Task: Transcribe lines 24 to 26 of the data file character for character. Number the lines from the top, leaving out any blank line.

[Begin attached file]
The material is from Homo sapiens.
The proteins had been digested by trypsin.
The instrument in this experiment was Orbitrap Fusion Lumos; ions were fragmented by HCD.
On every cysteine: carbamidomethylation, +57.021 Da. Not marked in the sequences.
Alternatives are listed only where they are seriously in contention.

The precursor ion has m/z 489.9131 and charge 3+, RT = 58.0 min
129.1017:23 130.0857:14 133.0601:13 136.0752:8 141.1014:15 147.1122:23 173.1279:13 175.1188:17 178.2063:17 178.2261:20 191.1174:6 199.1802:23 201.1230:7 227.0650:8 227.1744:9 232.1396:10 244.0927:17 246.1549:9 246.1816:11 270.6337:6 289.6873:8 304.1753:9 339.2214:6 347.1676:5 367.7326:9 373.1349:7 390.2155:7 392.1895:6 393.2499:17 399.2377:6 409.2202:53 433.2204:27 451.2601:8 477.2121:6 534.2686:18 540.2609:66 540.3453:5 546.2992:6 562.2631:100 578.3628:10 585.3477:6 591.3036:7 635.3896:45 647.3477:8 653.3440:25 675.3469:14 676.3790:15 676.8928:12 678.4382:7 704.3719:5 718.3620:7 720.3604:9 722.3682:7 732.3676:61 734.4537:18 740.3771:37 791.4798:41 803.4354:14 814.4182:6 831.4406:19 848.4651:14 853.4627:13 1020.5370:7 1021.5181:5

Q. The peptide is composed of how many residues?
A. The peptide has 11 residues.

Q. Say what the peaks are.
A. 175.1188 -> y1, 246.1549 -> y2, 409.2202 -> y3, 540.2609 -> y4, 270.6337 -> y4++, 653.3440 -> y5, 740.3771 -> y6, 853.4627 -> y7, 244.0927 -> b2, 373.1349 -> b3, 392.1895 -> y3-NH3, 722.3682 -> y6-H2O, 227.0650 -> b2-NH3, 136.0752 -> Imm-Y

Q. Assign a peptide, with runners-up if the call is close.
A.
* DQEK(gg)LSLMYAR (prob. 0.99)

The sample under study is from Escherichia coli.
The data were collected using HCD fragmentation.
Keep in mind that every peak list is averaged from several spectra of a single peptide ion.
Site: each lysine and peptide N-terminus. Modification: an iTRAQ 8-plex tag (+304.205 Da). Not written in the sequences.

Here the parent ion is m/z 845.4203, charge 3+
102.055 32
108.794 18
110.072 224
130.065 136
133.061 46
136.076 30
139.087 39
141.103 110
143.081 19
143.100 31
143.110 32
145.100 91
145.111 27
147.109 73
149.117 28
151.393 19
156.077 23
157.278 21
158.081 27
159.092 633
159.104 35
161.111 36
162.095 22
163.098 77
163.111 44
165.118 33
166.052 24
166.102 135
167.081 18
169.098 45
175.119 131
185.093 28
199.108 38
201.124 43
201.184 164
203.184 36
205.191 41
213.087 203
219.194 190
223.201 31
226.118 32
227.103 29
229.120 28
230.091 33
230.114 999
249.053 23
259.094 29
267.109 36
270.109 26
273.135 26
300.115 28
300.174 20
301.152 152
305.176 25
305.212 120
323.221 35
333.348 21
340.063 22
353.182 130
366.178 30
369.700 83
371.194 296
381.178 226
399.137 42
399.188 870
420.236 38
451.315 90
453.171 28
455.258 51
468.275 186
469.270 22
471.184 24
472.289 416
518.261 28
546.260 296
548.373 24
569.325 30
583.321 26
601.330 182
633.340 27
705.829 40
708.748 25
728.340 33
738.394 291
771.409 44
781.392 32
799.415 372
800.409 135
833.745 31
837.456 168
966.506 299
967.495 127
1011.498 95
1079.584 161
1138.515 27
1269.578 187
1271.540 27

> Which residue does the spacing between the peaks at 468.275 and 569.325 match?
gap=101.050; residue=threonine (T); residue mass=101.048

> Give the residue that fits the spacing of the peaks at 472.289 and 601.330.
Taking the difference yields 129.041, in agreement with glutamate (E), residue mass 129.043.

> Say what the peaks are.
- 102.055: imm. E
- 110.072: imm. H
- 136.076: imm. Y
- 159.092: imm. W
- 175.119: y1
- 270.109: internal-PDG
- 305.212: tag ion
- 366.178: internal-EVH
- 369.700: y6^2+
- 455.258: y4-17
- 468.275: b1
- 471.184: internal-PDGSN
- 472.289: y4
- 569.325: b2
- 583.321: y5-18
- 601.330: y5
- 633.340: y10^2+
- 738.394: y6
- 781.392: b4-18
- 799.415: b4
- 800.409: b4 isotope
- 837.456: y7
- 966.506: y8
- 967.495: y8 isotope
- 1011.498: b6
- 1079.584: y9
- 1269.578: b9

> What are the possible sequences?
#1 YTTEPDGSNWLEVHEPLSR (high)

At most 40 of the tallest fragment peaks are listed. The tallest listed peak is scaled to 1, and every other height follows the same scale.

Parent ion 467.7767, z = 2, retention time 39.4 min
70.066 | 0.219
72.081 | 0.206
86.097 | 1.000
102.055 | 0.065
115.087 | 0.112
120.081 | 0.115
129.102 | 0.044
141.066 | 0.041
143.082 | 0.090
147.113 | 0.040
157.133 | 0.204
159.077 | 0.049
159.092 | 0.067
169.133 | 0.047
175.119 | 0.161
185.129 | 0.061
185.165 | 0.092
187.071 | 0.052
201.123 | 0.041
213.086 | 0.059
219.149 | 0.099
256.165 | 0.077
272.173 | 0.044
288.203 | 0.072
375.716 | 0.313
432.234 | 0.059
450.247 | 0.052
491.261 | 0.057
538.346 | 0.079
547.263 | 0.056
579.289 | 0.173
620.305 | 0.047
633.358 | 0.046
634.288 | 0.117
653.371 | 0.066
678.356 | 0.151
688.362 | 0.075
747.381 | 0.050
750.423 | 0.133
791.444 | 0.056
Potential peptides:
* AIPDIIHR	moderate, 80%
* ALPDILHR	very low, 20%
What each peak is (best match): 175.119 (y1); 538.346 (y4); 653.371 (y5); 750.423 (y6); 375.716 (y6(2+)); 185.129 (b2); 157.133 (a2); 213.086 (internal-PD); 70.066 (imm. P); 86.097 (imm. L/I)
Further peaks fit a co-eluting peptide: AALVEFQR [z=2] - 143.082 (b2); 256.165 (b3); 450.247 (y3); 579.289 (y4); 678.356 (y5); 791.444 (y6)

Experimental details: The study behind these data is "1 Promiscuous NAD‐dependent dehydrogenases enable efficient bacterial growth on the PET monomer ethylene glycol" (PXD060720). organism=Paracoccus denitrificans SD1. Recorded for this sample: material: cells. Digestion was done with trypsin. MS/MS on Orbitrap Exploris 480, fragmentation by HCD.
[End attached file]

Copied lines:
133.061 46
136.076 30
139.087 39